Saturday and Sunday
Executive editor Sally Chakraverty in discussion
Film presenter Nigel Cole begins the show with a discussion of the best British movie for children, spelling and syllables.
Film presenter Helen Taylor talks about the idea of regional accents and describes a young British woman who overcame intense sexism and racism in her adopted country of Australia to become a high-profile television journalist. She says ‘The reason there is so much local television is because things are desperate in the UK.’
Angela Love, director of work and learning at the Institute of Contemporary Arts, explores the history of women’s voices in popular culture and shares her personal experiences of sexism and anti-Semitism in the contemporary age. She talks about her experiences making the film ‘The F***ing Julian Assange Show’.
In anticipation of the next royal baby, Ceri Thomas looks at the story of William and Kate’s first baby, with Mary Clements from the Press Association. He tells the story of Mary’s grandfather, who was the baby’s godfather, and then he talks to royal expert Liz Duncan about the role of celebrities as unofficial surrogates in the search for a royal baby name.
Ceri writes: “I don’t really think we need to be impressed by what ‘the people’s’ palace is able to announce, simply that they got it right. Diana brought dignity, Kate gave grace. Which is a starting point – and a seal of quality – rather than a signal of the star power or power of the people.”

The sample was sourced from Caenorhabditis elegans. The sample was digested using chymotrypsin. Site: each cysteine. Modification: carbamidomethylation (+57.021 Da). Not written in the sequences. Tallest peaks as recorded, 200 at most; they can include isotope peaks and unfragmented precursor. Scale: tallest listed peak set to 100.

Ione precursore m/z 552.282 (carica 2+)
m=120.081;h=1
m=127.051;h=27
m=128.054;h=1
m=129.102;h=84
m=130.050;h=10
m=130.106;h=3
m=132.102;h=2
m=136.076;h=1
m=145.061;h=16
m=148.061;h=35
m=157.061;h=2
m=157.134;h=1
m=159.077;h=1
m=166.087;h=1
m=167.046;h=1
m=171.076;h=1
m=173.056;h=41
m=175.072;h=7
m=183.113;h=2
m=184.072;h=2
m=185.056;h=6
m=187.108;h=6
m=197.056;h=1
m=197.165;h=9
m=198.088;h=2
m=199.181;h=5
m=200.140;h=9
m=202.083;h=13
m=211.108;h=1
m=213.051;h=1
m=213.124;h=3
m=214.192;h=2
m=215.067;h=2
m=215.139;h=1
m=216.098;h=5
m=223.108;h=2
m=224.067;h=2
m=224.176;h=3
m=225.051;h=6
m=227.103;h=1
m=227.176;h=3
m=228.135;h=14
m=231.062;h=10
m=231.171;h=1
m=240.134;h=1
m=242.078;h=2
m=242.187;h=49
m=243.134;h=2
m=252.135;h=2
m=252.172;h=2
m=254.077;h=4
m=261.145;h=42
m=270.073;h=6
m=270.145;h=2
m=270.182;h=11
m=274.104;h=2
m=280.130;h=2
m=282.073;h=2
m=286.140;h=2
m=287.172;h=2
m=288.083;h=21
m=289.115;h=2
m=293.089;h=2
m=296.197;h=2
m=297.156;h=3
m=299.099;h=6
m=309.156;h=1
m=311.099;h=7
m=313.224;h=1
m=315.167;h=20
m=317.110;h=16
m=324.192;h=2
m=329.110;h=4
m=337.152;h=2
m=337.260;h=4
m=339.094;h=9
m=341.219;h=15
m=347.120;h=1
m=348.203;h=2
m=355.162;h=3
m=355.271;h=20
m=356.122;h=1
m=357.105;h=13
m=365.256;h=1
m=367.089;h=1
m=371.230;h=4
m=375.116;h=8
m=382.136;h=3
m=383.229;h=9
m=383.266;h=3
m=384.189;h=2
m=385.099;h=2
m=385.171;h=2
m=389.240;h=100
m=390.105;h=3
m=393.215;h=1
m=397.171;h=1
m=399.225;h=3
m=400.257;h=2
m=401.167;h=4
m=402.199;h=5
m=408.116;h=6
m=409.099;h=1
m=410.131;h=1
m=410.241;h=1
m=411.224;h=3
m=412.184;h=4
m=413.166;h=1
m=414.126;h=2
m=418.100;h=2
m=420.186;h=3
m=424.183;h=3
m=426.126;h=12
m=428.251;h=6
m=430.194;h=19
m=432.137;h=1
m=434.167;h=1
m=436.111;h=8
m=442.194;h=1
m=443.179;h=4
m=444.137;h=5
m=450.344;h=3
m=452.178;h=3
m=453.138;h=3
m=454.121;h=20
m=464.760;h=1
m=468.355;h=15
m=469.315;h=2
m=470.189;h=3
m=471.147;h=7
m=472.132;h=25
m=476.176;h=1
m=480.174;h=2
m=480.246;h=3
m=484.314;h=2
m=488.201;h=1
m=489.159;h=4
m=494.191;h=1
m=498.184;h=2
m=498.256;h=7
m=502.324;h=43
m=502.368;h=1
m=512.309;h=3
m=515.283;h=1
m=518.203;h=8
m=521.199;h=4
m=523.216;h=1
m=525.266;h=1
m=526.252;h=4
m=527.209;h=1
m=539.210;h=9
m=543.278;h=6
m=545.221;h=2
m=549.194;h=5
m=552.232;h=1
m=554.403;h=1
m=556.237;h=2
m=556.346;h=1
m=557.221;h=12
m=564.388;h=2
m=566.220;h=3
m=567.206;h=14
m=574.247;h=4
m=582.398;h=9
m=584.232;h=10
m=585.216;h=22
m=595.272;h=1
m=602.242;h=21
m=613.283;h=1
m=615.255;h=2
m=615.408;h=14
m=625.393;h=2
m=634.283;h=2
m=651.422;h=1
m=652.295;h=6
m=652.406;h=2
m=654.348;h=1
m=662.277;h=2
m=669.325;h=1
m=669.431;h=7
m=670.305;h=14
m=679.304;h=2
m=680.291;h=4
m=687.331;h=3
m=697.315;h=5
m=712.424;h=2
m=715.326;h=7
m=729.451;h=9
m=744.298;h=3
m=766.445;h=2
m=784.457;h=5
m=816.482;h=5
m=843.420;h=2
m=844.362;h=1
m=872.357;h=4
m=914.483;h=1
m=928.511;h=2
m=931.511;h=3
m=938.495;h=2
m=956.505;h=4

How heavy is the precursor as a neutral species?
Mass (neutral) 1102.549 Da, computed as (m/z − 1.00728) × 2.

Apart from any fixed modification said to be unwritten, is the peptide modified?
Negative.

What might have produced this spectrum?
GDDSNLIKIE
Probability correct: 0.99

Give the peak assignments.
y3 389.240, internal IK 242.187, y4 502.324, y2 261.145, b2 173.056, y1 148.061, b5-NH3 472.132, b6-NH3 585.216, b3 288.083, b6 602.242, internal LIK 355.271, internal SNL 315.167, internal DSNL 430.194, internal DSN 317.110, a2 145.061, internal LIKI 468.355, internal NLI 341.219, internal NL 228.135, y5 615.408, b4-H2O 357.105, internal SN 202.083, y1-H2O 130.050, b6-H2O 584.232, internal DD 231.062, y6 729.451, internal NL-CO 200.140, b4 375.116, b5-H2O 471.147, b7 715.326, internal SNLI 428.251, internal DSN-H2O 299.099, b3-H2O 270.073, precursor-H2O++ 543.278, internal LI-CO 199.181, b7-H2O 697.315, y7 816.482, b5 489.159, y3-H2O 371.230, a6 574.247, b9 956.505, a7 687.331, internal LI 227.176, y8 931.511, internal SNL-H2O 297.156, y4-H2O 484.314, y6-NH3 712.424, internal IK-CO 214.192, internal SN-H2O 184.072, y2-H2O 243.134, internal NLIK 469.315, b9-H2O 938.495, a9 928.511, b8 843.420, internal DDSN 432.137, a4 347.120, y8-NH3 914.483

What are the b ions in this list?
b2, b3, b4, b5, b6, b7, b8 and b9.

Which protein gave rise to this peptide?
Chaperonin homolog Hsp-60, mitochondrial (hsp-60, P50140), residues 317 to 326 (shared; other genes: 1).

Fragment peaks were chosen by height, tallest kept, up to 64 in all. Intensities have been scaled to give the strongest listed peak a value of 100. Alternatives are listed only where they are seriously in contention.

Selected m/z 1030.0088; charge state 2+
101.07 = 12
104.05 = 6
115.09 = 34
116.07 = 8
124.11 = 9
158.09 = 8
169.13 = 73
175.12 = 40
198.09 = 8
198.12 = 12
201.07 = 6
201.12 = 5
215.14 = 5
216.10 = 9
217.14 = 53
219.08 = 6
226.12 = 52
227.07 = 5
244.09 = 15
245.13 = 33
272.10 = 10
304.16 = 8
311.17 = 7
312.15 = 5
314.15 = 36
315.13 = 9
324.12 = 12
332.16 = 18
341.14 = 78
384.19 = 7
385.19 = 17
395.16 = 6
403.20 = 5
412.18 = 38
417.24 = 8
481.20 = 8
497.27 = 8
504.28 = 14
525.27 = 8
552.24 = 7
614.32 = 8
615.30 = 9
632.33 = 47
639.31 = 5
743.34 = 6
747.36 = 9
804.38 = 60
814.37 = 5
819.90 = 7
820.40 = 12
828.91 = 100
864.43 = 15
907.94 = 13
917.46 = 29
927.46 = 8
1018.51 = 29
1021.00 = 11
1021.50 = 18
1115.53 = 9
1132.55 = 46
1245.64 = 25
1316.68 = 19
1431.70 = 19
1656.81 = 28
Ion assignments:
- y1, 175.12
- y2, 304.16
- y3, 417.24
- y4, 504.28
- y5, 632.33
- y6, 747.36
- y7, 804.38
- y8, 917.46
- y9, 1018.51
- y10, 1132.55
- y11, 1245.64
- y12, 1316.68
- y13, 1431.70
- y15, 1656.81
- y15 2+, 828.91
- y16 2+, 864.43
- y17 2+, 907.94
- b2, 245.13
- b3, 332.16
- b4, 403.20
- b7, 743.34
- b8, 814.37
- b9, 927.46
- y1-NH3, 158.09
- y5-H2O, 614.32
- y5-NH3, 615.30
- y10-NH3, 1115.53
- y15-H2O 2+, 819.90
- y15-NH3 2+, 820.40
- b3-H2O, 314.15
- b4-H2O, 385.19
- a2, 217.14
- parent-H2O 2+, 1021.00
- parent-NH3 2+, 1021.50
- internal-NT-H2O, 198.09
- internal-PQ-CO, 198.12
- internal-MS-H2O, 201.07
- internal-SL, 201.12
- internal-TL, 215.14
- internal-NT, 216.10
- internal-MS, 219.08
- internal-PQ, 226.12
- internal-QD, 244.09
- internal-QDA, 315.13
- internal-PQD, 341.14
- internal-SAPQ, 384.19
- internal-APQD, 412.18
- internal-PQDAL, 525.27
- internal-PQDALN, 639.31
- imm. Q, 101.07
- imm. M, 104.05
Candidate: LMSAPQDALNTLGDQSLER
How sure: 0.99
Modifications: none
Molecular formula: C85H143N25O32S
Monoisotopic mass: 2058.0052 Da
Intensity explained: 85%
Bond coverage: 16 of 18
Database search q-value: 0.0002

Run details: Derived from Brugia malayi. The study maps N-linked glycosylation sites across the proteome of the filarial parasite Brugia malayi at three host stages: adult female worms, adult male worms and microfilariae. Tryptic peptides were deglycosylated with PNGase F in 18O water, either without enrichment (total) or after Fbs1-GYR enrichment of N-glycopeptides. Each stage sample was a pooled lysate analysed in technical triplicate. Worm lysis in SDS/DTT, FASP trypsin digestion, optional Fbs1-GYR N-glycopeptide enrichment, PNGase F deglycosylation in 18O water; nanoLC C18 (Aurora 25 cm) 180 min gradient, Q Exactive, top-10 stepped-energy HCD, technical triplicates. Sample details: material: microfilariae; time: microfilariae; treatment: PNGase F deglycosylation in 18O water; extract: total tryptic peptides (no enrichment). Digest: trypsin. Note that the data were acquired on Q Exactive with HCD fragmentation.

Chief correspondent Mark Lowen in conversation
Chief Foreign Correspondent, Mark Lowen begins the programme with highlights from his new documentary show ‘The Muckrakers’ on Channel 4.
Ronan Farrow and Rose McGowan discuss how they covered up Harvey Weinstein’s sleazy and rotten behaviour, and the trend of people becoming accused of abuse instead of their abusers.
Executive editor Sally Chakraverty in conversation
Music editor Cate Blanchett meets the multi-talented Annie Lennox in conversation on her new film ‘Loveless’ about a broken marriage.
Cate tells Lydie that while she is not a musician, she very much admires how the singer has been able to make her own artistic choices over the years and has broken boundaries.
Aidan Davies speaks to Hemal Garguilo, the writer of the Emmy Award winning documentary film ‘Rampant’.
In his debut feature film, Hemal portrays the lives of rambunctious humans who live near a large number of illegal immigrants who have found their way to the USA from Central America.
Cate finds out more about Hemal’s film and about Hemal’s own life.